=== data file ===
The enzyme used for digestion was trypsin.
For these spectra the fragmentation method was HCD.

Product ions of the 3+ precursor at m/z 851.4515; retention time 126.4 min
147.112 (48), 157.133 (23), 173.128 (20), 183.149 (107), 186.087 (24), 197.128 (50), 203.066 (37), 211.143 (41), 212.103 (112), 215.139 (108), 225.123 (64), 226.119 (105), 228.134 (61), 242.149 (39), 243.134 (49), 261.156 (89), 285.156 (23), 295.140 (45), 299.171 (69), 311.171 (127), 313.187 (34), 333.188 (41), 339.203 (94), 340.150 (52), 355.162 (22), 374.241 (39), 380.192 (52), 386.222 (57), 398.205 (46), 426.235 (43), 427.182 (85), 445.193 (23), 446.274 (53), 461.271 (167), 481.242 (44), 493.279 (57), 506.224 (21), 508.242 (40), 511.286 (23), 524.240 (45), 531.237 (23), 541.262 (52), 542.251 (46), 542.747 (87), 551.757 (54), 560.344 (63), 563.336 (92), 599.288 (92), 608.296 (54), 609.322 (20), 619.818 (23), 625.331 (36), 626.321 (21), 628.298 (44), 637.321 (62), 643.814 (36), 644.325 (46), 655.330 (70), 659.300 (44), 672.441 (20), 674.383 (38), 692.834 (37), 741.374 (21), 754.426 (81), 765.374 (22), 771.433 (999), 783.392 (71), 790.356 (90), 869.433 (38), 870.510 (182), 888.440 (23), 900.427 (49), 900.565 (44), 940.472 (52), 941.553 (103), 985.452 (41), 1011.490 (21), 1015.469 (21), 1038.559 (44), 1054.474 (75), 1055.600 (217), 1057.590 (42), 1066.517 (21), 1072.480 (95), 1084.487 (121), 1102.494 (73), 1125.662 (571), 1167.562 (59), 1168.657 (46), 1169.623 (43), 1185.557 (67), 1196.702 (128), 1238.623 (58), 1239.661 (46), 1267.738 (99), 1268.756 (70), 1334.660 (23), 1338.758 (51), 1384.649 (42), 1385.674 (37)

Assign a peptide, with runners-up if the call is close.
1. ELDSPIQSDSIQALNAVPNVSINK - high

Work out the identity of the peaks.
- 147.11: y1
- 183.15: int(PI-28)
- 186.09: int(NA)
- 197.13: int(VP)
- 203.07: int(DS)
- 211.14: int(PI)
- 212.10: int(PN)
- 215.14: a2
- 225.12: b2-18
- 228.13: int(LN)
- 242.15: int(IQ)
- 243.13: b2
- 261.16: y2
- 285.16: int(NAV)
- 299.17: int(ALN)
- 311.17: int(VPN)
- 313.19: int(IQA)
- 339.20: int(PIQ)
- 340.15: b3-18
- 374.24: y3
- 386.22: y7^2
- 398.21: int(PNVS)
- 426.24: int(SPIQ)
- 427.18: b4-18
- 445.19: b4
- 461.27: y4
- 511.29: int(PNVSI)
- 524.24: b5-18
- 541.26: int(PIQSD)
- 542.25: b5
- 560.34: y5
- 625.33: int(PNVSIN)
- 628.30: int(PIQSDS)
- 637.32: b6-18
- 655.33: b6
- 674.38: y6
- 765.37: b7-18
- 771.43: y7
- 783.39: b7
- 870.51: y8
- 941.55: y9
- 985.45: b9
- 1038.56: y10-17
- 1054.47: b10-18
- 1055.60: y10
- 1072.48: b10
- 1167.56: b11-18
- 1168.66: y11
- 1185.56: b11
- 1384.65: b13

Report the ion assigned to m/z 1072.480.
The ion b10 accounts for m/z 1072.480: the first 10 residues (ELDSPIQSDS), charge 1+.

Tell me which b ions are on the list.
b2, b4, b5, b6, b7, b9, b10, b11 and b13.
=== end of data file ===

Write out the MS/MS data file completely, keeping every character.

The enzyme used for digestion was trypsin.
For these spectra the fragmentation method was HCD.

Product ions of the 3+ precursor at m/z 851.4515; retention time 126.4 min
147.112 (48), 157.133 (23), 173.128 (20), 183.149 (107), 186.087 (24), 197.128 (50), 203.066 (37), 211.143 (41), 212.103 (112), 215.139 (108), 225.123 (64), 226.119 (105), 228.134 (61), 242.149 (39), 243.134 (49), 261.156 (89), 285.156 (23), 295.140 (45), 299.171 (69), 311.171 (127), 313.187 (34), 333.188 (41), 339.203 (94), 340.150 (52), 355.162 (22), 374.241 (39), 380.192 (52), 386.222 (57), 398.205 (46), 426.235 (43), 427.182 (85), 445.193 (23), 446.274 (53), 461.271 (167), 481.242 (44), 493.279 (57), 506.224 (21), 508.242 (40), 511.286 (23), 524.240 (45), 531.237 (23), 541.262 (52), 542.251 (46), 542.747 (87), 551.757 (54), 560.344 (63), 563.336 (92), 599.288 (92), 608.296 (54), 609.322 (20), 619.818 (23), 625.331 (36), 626.321 (21), 628.298 (44), 637.321 (62), 643.814 (36), 644.325 (46), 655.330 (70), 659.300 (44), 672.441 (20), 674.383 (38), 692.834 (37), 741.374 (21), 754.426 (81), 765.374 (22), 771.433 (999), 783.392 (71), 790.356 (90), 869.433 (38), 870.510 (182), 888.440 (23), 900.427 (49), 900.565 (44), 940.472 (52), 941.553 (103), 985.452 (41), 1011.490 (21), 1015.469 (21), 1038.559 (44), 1054.474 (75), 1055.600 (217), 1057.590 (42), 1066.517 (21), 1072.480 (95), 1084.487 (121), 1102.494 (73), 1125.662 (571), 1167.562 (59), 1168.657 (46), 1169.623 (43), 1185.557 (67), 1196.702 (128), 1238.623 (58), 1239.661 (46), 1267.738 (99), 1268.756 (70), 1334.660 (23), 1338.758 (51), 1384.649 (42), 1385.674 (37)

Assign a peptide, with runners-up if the call is close.
1. ELDSPIQSDSIQALNAVPNVSINK - high

Work out the identity of the peaks.
- 147.11: y1
- 183.15: int(PI-28)
- 186.09: int(NA)
- 197.13: int(VP)
- 203.07: int(DS)
- 211.14: int(PI)
- 212.10: int(PN)
- 215.14: a2
- 225.12: b2-18
- 228.13: int(LN)
- 242.15: int(IQ)
- 243.13: b2
- 261.16: y2
- 285.16: int(NAV)
- 299.17: int(ALN)
- 311.17: int(VPN)
- 313.19: int(IQA)
- 339.20: int(PIQ)
- 340.15: b3-18
- 374.24: y3
- 386.22: y7^2
- 398.21: int(PNVS)
- 426.24: int(SPIQ)
- 427.18: b4-18
- 445.19: b4
- 461.27: y4
- 511.29: int(PNVSI)
- 524.24: b5-18
- 541.26: int(PIQSD)
- 542.25: b5
- 560.34: y5
- 625.33: int(PNVSIN)
- 628.30: int(PIQSDS)
- 637.32: b6-18
- 655.33: b6
- 674.38: y6
- 765.37: b7-18
- 771.43: y7
- 783.39: b7
- 870.51: y8
- 941.55: y9
- 985.45: b9
- 1038.56: y10-17
- 1054.47: b10-18
- 1055.60: y10
- 1072.48: b10
- 1167.56: b11-18
- 1168.66: y11
- 1185.56: b11
- 1384.65: b13

Report the ion assigned to m/z 1072.480.
The ion b10 accounts for m/z 1072.480: the first 10 residues (ELDSPIQSDS), charge 1+.

Tell me which b ions are on the list.
b2, b4, b5, b6, b7, b9, b10, b11 and b13.